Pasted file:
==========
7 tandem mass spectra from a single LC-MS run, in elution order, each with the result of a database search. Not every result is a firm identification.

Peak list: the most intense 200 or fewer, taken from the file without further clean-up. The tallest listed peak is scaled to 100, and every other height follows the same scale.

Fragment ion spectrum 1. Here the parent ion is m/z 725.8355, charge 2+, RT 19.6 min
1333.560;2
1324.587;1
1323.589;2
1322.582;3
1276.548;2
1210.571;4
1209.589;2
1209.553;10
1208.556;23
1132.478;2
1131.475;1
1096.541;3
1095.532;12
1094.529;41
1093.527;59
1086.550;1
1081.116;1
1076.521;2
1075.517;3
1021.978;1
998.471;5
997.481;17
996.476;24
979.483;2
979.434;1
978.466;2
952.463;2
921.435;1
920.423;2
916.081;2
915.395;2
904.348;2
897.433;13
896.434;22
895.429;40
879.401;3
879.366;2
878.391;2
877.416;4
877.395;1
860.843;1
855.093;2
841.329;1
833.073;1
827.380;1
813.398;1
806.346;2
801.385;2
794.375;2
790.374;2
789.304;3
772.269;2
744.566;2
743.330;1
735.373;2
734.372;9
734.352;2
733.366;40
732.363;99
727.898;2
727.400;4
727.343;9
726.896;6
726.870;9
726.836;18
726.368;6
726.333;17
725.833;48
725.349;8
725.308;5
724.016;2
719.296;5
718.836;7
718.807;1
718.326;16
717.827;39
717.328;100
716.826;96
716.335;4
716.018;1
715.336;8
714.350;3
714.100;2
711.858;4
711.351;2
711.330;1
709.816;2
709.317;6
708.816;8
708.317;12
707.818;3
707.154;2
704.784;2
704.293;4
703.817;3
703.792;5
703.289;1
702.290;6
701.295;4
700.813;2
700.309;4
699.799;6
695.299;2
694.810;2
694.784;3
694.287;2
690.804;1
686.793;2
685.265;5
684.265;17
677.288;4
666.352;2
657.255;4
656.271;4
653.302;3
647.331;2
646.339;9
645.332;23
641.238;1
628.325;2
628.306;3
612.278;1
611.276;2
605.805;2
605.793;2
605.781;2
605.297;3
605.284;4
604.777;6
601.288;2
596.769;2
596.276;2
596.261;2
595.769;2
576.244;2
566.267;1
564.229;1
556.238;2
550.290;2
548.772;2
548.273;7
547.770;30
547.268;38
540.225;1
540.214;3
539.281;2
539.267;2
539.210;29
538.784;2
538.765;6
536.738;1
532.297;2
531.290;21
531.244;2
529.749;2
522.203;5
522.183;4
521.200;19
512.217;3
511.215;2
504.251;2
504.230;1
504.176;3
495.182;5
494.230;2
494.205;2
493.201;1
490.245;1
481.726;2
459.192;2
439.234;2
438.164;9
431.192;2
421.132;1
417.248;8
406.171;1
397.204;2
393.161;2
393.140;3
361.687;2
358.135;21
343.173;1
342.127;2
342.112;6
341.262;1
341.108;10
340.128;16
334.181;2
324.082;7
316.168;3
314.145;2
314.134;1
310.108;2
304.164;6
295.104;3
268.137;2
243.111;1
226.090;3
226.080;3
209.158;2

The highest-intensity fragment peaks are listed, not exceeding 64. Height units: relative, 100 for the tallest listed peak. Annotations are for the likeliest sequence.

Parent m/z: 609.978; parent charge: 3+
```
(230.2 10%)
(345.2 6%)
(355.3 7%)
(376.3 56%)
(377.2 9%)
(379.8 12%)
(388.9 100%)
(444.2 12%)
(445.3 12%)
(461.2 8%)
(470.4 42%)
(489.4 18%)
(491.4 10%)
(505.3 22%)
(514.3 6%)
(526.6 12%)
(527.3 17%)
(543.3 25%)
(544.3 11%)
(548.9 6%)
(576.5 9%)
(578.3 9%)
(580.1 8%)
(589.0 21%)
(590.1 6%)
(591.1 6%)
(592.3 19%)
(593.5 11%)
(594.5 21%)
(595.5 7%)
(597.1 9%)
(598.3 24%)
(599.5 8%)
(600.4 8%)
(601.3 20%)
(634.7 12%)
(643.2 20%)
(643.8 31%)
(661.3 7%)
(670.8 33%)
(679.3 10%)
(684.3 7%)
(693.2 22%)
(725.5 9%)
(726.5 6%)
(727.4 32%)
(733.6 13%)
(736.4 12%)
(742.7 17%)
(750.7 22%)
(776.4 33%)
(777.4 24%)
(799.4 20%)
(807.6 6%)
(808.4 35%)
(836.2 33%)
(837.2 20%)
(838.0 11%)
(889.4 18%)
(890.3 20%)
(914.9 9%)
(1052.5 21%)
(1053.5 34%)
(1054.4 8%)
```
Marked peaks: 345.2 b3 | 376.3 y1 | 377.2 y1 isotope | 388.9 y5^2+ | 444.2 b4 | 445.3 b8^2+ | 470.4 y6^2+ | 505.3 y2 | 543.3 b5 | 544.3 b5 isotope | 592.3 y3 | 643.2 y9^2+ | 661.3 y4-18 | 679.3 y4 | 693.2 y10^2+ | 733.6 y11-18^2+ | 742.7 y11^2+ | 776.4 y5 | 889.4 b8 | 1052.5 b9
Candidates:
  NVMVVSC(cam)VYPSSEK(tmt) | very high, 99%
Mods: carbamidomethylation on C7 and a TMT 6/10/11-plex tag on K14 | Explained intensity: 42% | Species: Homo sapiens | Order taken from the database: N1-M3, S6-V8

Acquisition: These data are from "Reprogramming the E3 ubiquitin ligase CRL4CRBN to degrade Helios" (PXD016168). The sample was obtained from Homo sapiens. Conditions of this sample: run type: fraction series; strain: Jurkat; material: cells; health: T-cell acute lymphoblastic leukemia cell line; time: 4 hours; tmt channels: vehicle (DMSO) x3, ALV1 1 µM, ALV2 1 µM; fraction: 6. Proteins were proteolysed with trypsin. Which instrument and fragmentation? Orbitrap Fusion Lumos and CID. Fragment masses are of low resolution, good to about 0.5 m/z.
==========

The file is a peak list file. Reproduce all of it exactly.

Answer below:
7 tandem mass spectra from a single LC-MS run, in elution order, each with the result of a database search. Not every result is a firm identification.

Peak list: the most intense 200 or fewer, taken from the file without further clean-up. The tallest listed peak is scaled to 100, and every other height follows the same scale.

Fragment ion spectrum 1. Here the parent ion is m/z 725.8355, charge 2+, RT 19.6 min
1333.560;2
1324.587;1
1323.589;2
1322.582;3
1276.548;2
1210.571;4
1209.589;2
1209.553;10
1208.556;23
1132.478;2
1131.475;1
1096.541;3
1095.532;12
1094.529;41
1093.527;59
1086.550;1
1081.116;1
1076.521;2
1075.517;3
1021.978;1
998.471;5
997.481;17
996.476;24
979.483;2
979.434;1
978.466;2
952.463;2
921.435;1
920.423;2
916.081;2
915.395;2
904.348;2
897.433;13
896.434;22
895.429;40
879.401;3
879.366;2
878.391;2
877.416;4
877.395;1
860.843;1
855.093;2
841.329;1
833.073;1
827.380;1
813.398;1
806.346;2
801.385;2
794.375;2
790.374;2
789.304;3
772.269;2
744.566;2
743.330;1
735.373;2
734.372;9
734.352;2
733.366;40
732.363;99
727.898;2
727.400;4
727.343;9
726.896;6
726.870;9
726.836;18
726.368;6
726.333;17
725.833;48
725.349;8
725.308;5
724.016;2
719.296;5
718.836;7
718.807;1
718.326;16
717.827;39
717.328;100
716.826;96
716.335;4
716.018;1
715.336;8
714.350;3
714.100;2
711.858;4
711.351;2
711.330;1
709.816;2
709.317;6
708.816;8
708.317;12
707.818;3
707.154;2
704.784;2
704.293;4
703.817;3
703.792;5
703.289;1
702.290;6
701.295;4
700.813;2
700.309;4
699.799;6
695.299;2
694.810;2
694.784;3
694.287;2
690.804;1
686.793;2
685.265;5
684.265;17
677.288;4
666.352;2
657.255;4
656.271;4
653.302;3
647.331;2
646.339;9
645.332;23
641.238;1
628.325;2
628.306;3
612.278;1
611.276;2
605.805;2
605.793;2
605.781;2
605.297;3
605.284;4
604.777;6
601.288;2
596.769;2
596.276;2
596.261;2
595.769;2
576.244;2
566.267;1
564.229;1
556.238;2
550.290;2
548.772;2
548.273;7
547.770;30
547.268;38
540.225;1
540.214;3
539.281;2
539.267;2
539.210;29
538.784;2
538.765;6
536.738;1
532.297;2
531.290;21
531.244;2
529.749;2
522.203;5
522.183;4
521.200;19
512.217;3
511.215;2
504.251;2
504.230;1
504.176;3
495.182;5
494.230;2
494.205;2
493.201;1
490.245;1
481.726;2
459.192;2
439.234;2
438.164;9
431.192;2
421.132;1
417.248;8
406.171;1
397.204;2
393.161;2
393.140;3
361.687;2
358.135;21
343.173;1
342.127;2
342.112;6
341.262;1
341.108;10
340.128;16
334.181;2
324.082;7
316.168;3
314.145;2
314.134;1
310.108;2
304.164;6
295.104;3
268.137;2
243.111;1
226.090;3
226.080;3
209.158;2

The highest-intensity fragment peaks are listed, not exceeding 64. Height units: relative, 100 for the tallest listed peak. Annotations are for the likeliest sequence.

Parent m/z: 609.978; parent charge: 3+
```
(230.2 10%)
(345.2 6%)
(355.3 7%)
(376.3 56%)
(377.2 9%)
(379.8 12%)
(388.9 100%)
(444.2 12%)
(445.3 12%)
(461.2 8%)
(470.4 42%)
(489.4 18%)
(491.4 10%)
(505.3 22%)
(514.3 6%)
(526.6 12%)
(527.3 17%)
(543.3 25%)
(544.3 11%)
(548.9 6%)
(576.5 9%)
(578.3 9%)
(580.1 8%)
(589.0 21%)
(590.1 6%)
(591.1 6%)
(592.3 19%)
(593.5 11%)
(594.5 21%)
(595.5 7%)
(597.1 9%)
(598.3 24%)
(599.5 8%)
(600.4 8%)
(601.3 20%)
(634.7 12%)
(643.2 20%)
(643.8 31%)
(661.3 7%)
(670.8 33%)
(679.3 10%)
(684.3 7%)
(693.2 22%)
(725.5 9%)
(726.5 6%)
(727.4 32%)
(733.6 13%)
(736.4 12%)
(742.7 17%)
(750.7 22%)
(776.4 33%)
(777.4 24%)
(799.4 20%)
(807.6 6%)
(808.4 35%)
(836.2 33%)
(837.2 20%)
(838.0 11%)
(889.4 18%)
(890.3 20%)
(914.9 9%)
(1052.5 21%)
(1053.5 34%)
(1054.4 8%)
```
Marked peaks: 345.2 b3 | 376.3 y1 | 377.2 y1 isotope | 388.9 y5^2+ | 444.2 b4 | 445.3 b8^2+ | 470.4 y6^2+ | 505.3 y2 | 543.3 b5 | 544.3 b5 isotope | 592.3 y3 | 643.2 y9^2+ | 661.3 y4-18 | 679.3 y4 | 693.2 y10^2+ | 733.6 y11-18^2+ | 742.7 y11^2+ | 776.4 y5 | 889.4 b8 | 1052.5 b9
Candidates:
  NVMVVSC(cam)VYPSSEK(tmt) | very high, 99%
Mods: carbamidomethylation on C7 and a TMT 6/10/11-plex tag on K14 | Explained intensity: 42% | Species: Homo sapiens | Order taken from the database: N1-M3, S6-V8

Acquisition: These data are from "Reprogramming the E3 ubiquitin ligase CRL4CRBN to degrade Helios" (PXD016168). The sample was obtained from Homo sapiens. Conditions of this sample: run type: fraction series; strain: Jurkat; material: cells; health: T-cell acute lymphoblastic leukemia cell line; time: 4 hours; tmt channels: vehicle (DMSO) x3, ALV1 1 µM, ALV2 1 µM; fraction: 6. Proteins were proteolysed with trypsin. Which instrument and fragmentation? Orbitrap Fusion Lumos and CID. Fragment masses are of low resolution, good to about 0.5 m/z.